As the Capitals prepare to kick off the final stretch of the regular season, they’re only a week away from the NHL’s trade deadline at 3 p.m. on March 5. While it’s unknown precisely what moves General Manager George McPhee will or won’t make by that time, there is one player who remains looking for a change of scenery.

Martin Erat, 32, who just returned to Washington after representing the Czech Republic in the 2014 Winter Olympics in Sochi, said Wednesday he still wants the Capitals to trade him but declined to elaborate further.

When he met with reporters recently, McPhee said he planned to touch base with Erat but didn’t expect the veteran forward to withdraw his request.

“If he still wants to be traded, we’ll try to accommodate it,” McPhee said, acknowledging that with the NHL salary cap AT a low $64.3 million this season it’s been a challenge to oblige Erat. “It’s been a difficult year with transactions. had this been a typical year, we might have been able to move him within weeks of his request but that wasn’t the case this year.”

The Capitals acquired Erat and prospect Michael Latta from the Nashville Predators in exchange for highly touted  first-round draft pick Filip Forsberg in what was a controversial deal at last year’s trade deadline. While Washington had a need for forward depth with Brooks Laich’s status uncertain because of lingering groin injuries at the time, there was never a more defined place for Erat in the lineup and that issue was apparent at the start of training camp this fall.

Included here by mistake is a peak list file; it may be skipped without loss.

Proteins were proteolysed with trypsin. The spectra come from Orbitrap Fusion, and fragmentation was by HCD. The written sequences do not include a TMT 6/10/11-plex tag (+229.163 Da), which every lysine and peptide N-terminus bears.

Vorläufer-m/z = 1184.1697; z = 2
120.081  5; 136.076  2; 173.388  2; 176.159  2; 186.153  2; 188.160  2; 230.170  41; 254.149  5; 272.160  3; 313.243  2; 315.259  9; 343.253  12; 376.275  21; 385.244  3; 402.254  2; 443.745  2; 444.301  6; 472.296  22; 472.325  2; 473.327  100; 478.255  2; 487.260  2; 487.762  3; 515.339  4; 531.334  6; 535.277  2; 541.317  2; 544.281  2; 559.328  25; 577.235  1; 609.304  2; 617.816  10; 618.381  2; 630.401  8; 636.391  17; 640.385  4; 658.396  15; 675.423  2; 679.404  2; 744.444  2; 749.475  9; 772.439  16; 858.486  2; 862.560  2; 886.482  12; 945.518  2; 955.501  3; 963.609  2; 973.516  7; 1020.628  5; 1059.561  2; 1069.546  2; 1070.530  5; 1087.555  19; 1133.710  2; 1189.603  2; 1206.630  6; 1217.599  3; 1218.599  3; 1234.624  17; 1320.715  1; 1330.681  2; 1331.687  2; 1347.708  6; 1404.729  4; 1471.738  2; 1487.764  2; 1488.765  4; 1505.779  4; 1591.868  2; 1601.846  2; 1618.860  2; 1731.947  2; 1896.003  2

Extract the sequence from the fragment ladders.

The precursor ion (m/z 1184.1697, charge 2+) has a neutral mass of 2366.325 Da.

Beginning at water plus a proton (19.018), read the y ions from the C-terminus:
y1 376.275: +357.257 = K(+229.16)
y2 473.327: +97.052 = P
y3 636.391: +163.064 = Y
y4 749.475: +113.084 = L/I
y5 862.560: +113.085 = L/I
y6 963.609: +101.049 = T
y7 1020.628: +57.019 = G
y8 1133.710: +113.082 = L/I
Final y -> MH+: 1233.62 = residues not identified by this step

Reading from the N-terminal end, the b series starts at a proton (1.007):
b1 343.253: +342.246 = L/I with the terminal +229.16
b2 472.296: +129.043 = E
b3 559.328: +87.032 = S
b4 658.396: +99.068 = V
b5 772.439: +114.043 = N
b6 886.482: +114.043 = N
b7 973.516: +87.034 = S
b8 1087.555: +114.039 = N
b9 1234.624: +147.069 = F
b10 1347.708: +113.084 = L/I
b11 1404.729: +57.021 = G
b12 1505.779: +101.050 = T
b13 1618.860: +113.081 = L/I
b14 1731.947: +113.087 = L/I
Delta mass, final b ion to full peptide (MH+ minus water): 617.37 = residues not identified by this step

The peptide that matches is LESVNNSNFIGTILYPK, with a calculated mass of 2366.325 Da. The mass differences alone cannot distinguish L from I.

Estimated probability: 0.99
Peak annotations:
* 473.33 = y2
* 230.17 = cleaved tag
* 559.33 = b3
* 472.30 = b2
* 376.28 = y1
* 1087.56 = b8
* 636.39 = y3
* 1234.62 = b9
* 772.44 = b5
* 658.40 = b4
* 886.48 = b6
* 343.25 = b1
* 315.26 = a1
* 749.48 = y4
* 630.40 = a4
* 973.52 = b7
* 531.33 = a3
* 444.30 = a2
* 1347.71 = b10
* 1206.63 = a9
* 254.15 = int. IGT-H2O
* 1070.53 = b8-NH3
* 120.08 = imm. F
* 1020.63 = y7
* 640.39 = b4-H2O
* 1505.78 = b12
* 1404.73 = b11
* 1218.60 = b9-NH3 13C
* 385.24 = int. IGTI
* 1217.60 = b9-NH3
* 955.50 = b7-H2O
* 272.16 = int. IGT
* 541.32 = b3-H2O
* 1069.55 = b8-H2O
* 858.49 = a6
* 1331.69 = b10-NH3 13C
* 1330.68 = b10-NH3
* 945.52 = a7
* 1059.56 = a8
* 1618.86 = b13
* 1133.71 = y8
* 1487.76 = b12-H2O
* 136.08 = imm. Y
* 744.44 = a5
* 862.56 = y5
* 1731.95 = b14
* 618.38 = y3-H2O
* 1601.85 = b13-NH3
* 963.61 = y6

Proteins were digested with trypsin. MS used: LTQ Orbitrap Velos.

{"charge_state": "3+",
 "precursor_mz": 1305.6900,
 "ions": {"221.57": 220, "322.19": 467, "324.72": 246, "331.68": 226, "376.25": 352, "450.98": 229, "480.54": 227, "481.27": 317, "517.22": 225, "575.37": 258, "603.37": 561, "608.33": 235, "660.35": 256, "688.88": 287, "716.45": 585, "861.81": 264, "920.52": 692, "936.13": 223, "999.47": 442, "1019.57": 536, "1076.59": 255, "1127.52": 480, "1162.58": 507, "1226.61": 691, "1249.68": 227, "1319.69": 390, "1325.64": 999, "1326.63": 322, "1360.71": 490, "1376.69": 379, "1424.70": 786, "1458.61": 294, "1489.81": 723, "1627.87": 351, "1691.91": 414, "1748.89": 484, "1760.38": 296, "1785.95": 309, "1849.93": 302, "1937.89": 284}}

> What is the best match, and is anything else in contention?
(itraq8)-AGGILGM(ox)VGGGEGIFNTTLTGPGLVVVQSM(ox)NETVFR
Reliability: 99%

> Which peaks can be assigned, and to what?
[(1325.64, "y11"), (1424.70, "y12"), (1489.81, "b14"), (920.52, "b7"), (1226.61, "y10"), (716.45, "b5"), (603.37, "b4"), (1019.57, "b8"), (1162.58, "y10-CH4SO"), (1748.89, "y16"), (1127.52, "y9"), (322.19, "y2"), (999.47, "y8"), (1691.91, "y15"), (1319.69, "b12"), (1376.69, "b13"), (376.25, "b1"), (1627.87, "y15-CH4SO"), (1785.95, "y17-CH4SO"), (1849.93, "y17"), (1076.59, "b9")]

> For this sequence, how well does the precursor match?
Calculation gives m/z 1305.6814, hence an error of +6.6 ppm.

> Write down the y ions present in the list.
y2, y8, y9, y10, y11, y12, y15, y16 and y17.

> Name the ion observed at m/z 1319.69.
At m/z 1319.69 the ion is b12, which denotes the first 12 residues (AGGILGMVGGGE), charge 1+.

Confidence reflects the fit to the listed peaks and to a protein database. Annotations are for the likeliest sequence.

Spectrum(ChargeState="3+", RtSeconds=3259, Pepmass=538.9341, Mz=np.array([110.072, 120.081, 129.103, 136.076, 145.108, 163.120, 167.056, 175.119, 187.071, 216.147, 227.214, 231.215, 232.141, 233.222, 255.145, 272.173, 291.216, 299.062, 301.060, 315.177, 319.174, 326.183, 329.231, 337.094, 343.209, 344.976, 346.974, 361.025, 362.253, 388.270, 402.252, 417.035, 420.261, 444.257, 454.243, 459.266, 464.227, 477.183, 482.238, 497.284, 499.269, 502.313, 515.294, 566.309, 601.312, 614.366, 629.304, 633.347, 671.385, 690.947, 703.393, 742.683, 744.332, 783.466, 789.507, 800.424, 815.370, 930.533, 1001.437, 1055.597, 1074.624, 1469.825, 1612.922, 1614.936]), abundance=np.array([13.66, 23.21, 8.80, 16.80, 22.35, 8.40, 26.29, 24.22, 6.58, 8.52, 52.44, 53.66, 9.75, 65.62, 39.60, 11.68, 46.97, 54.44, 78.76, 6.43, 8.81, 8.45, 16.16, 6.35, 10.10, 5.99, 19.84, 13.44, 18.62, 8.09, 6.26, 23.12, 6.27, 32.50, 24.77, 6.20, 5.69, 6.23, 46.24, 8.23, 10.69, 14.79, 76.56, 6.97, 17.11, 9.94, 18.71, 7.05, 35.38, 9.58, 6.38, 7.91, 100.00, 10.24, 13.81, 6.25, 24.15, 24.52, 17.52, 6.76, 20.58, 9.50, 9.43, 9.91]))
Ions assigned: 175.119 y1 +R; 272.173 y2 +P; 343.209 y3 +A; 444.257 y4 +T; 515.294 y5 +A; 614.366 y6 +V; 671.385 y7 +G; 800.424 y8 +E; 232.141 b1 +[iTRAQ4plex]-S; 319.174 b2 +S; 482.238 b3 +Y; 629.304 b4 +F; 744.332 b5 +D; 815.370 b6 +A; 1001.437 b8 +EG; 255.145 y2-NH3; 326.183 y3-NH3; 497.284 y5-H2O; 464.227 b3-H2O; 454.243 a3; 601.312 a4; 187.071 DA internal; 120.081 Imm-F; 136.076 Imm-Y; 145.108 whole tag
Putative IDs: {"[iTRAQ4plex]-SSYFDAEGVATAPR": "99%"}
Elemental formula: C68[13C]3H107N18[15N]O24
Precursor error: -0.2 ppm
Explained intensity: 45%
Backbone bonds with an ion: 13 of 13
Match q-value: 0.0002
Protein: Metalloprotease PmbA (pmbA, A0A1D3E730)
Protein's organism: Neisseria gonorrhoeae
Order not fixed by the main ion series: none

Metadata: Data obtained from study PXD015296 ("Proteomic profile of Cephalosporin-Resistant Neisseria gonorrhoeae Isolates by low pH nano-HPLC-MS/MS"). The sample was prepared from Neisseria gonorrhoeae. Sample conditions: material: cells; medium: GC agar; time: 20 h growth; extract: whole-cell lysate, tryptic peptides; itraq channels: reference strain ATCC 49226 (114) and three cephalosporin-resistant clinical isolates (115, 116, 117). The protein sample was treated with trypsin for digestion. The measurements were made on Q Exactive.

Erat, who played right wing the vast majority of his first 11 years in the NHL, has never suited up there for the Capitals as they’ve played him on the left side and even tried him at center. For various stretches throughout the season, including the first seven games, Erat played on the fourth line and saw the lowest ice time of his career.

Even with all that in mind, and Erat’s pending trade request, McPhee said he doesn’t regret the approach of trying to help the team currently on the ice even at the cost of a valuable prospect. That’s something to keep in mind as the deadline approaches.

“Sometimes a trade doesn’t go your way. I’m never going to bat a thousand but I will always continue to try and help the club that’s on the ice,” McPhee said. “If there’s something at the deadline that we think is going to help this club that’s been battling all year then we’re going to do it. I will trade picks and young players again to make this team better if that’s what is necessary.”